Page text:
The Lebanon Wilson County Chamber of Commerce Continues to Serve the Community.

by | Apr 2024

TO TRULY understand what an organization does, you have to look at its impact. What does it do for the community? What does it do for entrepreneurs, educators, and families? How has the world changed because of it? For the Lebanon Wilson County Chamber of Commerce, that impact is obvious. There are 100 years of history to draw from, and the work done has undoubtedly contributed to making Lebanon and Wilson County such a wonderful place. 

After all, the chamber’s mission statement is “to coordinate the talents and energies of business, industry, and individuals to make Wilson County a better place to live, work, and raise a family.” President Melanie Minter said that the chamber of commerce is a resource and a liaison for businesses, and it seeks to connect those businesses with the community. 

“Our purpose is to keep businesses connected and make an impact on Lebanon and Wilson County’s quality of life. Our chamber works to support and promote all small businesses and industries. We strive for excellence in providing value to our members and our community,” said Minter. 

Some of that value comes from the programs the chamber has offered, like Wilson Books from Birth, Tennessee Scholars, and the Teacher Grant Program. The chamber serves on boards and in leadership roles throughout the community, making a difference in agriculture, the economy, disaster relief, and more. While the needs and programs addressed have changed through the decades, Minter said the core behind the chamber has remained the same. 

“The Lebanon Wilson County Chamber of Commerce still has the same values from the past while being innovators to assist in making a difference for our community in the future,” Minter said. 

Minter expressed that the significant impact is the result of close work with the community, especially those who take the time to serve on boards and committees. It is those invested members who make the chamber successful. Two of those member businesses, Cumberland University and the Lebanon Democrat, have remained with the chamber for the entire 100 years, beginning as charter members in 1924. 

Executive Director Rusty Richardson said Cumberland University is proud of its history. Many of the university’s past presidents were involved with the chamber, and at least one staff member is usually on one of the chamber boards. Richardson himself had just finished serving in the chamber’s government relations division. 

“It’s been a long history together, as Lebanon has grown, as Wilson County has grown, as the chamber has grown, and Cumberland has grown,” Richardson said. “The two histories are so intertwined with each other.”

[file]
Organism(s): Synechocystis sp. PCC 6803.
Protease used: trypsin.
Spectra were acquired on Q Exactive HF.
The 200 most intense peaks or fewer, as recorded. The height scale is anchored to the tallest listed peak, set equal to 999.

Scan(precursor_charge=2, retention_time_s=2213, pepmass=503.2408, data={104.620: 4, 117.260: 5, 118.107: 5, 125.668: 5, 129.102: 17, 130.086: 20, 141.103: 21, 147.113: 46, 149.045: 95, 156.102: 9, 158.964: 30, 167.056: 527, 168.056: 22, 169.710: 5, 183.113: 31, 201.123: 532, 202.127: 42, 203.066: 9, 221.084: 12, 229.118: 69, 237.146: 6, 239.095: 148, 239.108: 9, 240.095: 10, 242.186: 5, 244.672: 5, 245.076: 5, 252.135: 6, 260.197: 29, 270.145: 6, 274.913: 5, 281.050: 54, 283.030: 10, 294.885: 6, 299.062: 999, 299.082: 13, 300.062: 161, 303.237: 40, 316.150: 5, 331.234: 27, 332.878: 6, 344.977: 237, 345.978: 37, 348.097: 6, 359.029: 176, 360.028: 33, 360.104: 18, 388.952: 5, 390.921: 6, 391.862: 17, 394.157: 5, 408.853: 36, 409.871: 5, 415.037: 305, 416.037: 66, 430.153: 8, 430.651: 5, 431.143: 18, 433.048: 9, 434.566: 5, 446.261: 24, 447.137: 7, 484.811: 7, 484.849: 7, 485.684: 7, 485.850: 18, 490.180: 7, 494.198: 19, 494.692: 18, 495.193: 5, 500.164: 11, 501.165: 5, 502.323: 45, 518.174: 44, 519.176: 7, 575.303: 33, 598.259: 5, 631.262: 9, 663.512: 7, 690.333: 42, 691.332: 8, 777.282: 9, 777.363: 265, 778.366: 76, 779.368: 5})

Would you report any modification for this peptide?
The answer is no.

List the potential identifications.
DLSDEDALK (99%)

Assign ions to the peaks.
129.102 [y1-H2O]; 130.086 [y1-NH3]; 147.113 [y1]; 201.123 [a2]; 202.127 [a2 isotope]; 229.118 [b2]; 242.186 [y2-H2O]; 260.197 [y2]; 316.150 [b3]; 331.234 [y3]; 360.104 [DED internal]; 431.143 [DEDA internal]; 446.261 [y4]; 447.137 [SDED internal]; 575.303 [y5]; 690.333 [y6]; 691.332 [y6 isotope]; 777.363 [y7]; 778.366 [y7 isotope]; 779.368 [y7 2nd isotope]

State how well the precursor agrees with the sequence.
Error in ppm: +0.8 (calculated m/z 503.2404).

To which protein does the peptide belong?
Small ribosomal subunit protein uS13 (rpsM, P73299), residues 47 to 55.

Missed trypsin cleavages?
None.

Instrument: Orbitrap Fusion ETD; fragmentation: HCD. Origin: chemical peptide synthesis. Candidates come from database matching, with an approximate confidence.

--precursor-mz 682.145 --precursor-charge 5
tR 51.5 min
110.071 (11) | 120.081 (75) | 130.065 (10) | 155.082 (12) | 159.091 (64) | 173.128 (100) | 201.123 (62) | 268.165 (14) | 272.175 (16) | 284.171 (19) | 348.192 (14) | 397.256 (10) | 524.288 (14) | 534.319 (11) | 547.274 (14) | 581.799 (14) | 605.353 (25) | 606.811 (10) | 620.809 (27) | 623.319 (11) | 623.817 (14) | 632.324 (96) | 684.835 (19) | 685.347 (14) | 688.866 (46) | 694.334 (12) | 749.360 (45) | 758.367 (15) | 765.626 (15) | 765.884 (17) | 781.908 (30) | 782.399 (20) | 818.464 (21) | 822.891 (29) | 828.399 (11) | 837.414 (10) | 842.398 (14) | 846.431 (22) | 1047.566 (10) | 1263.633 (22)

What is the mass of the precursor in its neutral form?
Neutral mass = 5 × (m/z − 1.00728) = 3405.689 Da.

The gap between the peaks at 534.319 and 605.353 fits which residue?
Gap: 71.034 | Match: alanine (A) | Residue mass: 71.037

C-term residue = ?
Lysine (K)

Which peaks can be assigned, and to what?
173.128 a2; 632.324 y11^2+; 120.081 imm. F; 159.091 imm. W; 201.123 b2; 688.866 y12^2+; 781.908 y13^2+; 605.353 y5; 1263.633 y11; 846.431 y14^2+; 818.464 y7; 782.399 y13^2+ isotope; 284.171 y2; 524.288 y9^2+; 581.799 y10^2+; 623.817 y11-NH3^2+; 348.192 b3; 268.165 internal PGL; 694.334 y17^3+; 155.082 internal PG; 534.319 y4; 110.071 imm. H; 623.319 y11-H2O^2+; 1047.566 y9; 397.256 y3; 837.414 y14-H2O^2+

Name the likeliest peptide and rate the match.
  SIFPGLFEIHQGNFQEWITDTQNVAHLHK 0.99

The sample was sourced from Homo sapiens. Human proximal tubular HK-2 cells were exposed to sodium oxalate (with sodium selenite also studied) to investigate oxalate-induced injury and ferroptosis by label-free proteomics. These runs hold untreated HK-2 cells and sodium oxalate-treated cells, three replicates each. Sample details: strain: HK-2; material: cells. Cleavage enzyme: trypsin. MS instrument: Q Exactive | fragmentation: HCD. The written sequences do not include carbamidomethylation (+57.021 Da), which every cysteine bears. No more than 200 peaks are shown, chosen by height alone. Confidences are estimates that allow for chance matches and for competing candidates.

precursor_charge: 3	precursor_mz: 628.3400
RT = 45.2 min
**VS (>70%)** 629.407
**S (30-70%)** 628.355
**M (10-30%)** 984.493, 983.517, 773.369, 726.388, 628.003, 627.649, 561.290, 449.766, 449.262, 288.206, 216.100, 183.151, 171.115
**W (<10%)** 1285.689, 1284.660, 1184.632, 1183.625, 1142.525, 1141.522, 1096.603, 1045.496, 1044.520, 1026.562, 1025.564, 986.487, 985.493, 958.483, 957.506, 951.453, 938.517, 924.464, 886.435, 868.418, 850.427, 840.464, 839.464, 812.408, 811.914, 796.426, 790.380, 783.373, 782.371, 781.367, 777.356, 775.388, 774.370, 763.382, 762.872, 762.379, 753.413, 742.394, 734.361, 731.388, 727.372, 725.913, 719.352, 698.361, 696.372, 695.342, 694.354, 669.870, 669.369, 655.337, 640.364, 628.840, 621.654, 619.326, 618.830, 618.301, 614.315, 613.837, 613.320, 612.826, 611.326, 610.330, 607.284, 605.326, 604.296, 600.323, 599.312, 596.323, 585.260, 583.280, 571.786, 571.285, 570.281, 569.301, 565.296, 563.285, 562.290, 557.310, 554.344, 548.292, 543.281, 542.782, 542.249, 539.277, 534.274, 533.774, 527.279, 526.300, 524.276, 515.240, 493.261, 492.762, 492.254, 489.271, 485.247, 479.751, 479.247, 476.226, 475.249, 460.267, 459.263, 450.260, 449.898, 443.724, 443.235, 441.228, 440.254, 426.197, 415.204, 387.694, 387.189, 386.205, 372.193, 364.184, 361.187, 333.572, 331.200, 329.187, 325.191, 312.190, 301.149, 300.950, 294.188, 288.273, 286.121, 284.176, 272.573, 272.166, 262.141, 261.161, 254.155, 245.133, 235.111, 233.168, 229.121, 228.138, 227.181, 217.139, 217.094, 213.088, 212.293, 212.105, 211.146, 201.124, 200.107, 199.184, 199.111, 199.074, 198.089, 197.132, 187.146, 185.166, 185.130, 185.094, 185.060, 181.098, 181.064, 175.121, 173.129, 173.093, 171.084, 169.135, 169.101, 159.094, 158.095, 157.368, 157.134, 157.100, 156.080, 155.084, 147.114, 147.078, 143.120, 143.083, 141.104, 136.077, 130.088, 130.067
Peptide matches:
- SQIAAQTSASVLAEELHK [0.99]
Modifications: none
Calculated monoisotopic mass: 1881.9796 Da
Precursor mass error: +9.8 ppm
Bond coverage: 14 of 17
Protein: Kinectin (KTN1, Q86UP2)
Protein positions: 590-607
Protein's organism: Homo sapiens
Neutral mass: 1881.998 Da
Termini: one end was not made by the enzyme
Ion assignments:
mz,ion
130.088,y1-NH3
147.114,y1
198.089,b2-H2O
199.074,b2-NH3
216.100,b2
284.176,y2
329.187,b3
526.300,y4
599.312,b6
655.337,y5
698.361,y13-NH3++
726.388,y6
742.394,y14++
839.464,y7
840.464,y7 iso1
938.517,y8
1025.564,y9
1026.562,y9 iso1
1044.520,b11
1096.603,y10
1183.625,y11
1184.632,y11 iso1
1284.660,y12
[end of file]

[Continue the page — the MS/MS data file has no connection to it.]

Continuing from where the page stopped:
Currently, Cumberland University has its largest enrollment ever, and the future seems like it will bring more growth for the university, the economy, and the county as a whole. That growth will also bring growth to the chamber. Richardson said the university plans to be part of the chamber on its 200th anniversary. 

The university’s continued involvement is intentional. After all, the more you put into such an organization, the more you will get out of it. 

“I encourage all current members of the chamber to continue to get involved,” Richardson said. “Go to the ribbon cuttings, become an ambassador, go to the events, [and] go to the educational sessions because again, there [are] so many benefits there, and people need to take as much advantage of that as possible.” 

The Lebanon Democrat is also one of Lebanon’s oldest surviving businesses. It, too, joined the chamber of commerce for its inaugural year in 1924. Publisher Joyce Taylor said the newspaper’s goal matched the mission of the chamber. 

“The Lebanon Democrat and the chamber share a common goal of supporting and promoting the local community,” Taylor said. “Both have benefited from each other’s resources and leadership in order to complete that mission over the years.” 

Those businesses who join the chamber now, 100 years later, will experience that same benefit. Taylor said there are leadership and networking opportunities, and the chamber works to recruit new industries to the area and give recognition to those leaders in the community. 

Fostering that leadership will always be important. While the chamber is working to keep its programs relevant and up to date, Minter said the leaders keep the community moving forward. 

“The Lebanon Wilson County Chamber of Commerce will always depend upon our future leaders,” Minter said. “We must continue to educate and involve younger generations to remain strong. They will lead us for decades to come with enthusiasm for our community.” 

The past 100 years have been successful, and Lebanon and Wilson County are continuing to grow and thrive. Let’s see what the next 100 can bring. GN 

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